Nov 22 2015
prev sibling next sibling parent reply Joakim <dlang joakim.fea.st> writes:
On Friday, 20 November 2015 at 20:37:10 UTC, deadalnix wrote:
 On Friday, 20 November 2015 at 12:12:42 UTC, Chris wrote:
 Would you guys please stop calling PHP a language. JS and PHP 
 are not languages, they are a fiddly feckin mess, which 
 accounts for their high adoption rate. Sigh. Please, no 
 gainsaying now, no "Yes, buts".
You may say that, yet, it both are widely used. There are reasons for that, and people are idiot is not one of them.
It is a big part of the reasons.
 PHP scales. This is why people use it. And this is why people 
 will continue to use it. This is why Facebook, wikipedia, 
 Baidu, wordpress and many others are using it. There is always 
 a reason, and if you don't understand it, you are doomed to 
 miss the point.
Whut? PHP scales?! If you simply mean that it is easily coded by lowest-common denominator programmers, so it's easy to throw a bunch of those low-skilled coders on the job, then perhaps that's why you end up with monstrosities like this: http://quellish.tumblr.com/post/126712999812/how-on-earth-the-facebook-ios-application-is-so http://www.darkcoding.net/software/facebooks-code-quality-problem/ Potshots at your employer aside- ;) I could have done the same for Wikipedia and Wordpress, don't know much about Baidu- I'd honestly like to know how you think PHP scales, because it's success has always been a perfect example of Gresham's law to me: http://www.cs.uni.edu/~wallingf/blog/archives/monthly/2015-06.html#e2015-06-14T09_17_33.htm
Nov 20 2015
parent reply deadalnix <deadalnix gmail.com> writes:
On Saturday, 21 November 2015 at 07:20:07 UTC, Joakim wrote:
 PHP scales. This is why people use it. And this is why people 
 will continue to use it. This is why Facebook, wikipedia, 
 Baidu, wordpress and many others are using it. There is always 
 a reason, and if you don't understand it, you are doomed to 
 miss the point.
Whut? PHP scales?! If you simply mean that it is easily coded by lowest-common denominator programmers, so it's easy to throw a bunch of those low-skilled coders on the job, then perhaps that's why you end up with monstrosities like this:
Yes PHP sclaes. PHP scales like crazy? PHP scales better than whatever modern framework you'll present me. There is just nothing that came up with the same execution. You can say whatever you want about the languages (and there is a lot to say !) but it gets its execution model right for scaling, while everybody gets it wrong. And apparently, getting your execution model right is more important than all the quirk you pour into the language. Actually, that's not surprising, Rasmus Ledorf is a specialist of the web, while he doesn't knows much about PL both theoretically and practically (by his own admission). As a result, you get a passable language, but you know what ? That's not the important part.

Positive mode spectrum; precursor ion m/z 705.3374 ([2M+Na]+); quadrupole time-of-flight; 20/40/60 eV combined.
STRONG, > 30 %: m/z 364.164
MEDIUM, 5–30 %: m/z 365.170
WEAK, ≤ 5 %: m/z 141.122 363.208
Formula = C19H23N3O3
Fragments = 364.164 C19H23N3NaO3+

http://quellish.tumblr.com/post/126712999812/how-on-earth-the-facebook-ios-application-is-so
 http://www.darkcoding.net/software/facebooks-code-quality-problem/

 Potshots at your employer aside- ;) I could have done the same 
 for Wikipedia and Wordpress, don't know much about Baidu- I'd 
 honestly like to know how you think PHP scales, because it's 
 success has always been a perfect example of Gresham's law to 
 me:

 http://www.cs.uni.edu/~wallingf/blog/archives/monthly/2015-06.html#e2015-06-14T09_17_33.htm
You can go for it, I've read these article already. Yet, Facebook as the strongest engineering team I've worked with, and not by a thin margin. Maybe some of the people writing on the subject have a strongest team, but statistically, it is very improbable that more than a ridiculously small fraction of them actually do. Nobody cares about what some guy on reddit think about the number of classes there is in the iOS app. What matter is delivering value to users and customers. And as a matter of fact half of the top 10 apps are Facebook owned. This is not a one time lucky shot, this is just a working methodology that delivers. Just from the comment this one is delicious : "This kind of attitude is so anti-user." Yeah sure, Facebook is anti users. It has just more than a billion of them, how many do your app has ? As to Gresham's law, it's kind of defeated by the move to hack (http://hacklang.org/) isn't it. But let's not get the facts get in the way of a good story. Long story short, nothing reach the level of usage PHP, Node.js or other techno has at random. You can only go so far not knowing what you are doing. When you see something that big, and when it has obvious flaws (I mean, it is not like it is difficult to find problems in Node.js or PHP), it is really need to take step back and wonder, what did they get right ? Because obviously, they got something right. In fact they got something SO right that it can get over flaws on other aspects. These are lesson in delivering value to users. One should learn from it rather than dismissing it. Node.js is used at linkedin, paypal, ebay, netflix, uber, and who know else. Realistically, what is the probability that all these companies are staffed by morons and still succeed at the scale they do ? Negligible. Get over your proudness. Node.js and PHP answer actual needs that is what matters. It doesn't matter how much inconsistency there is in the languages when no alternative does better.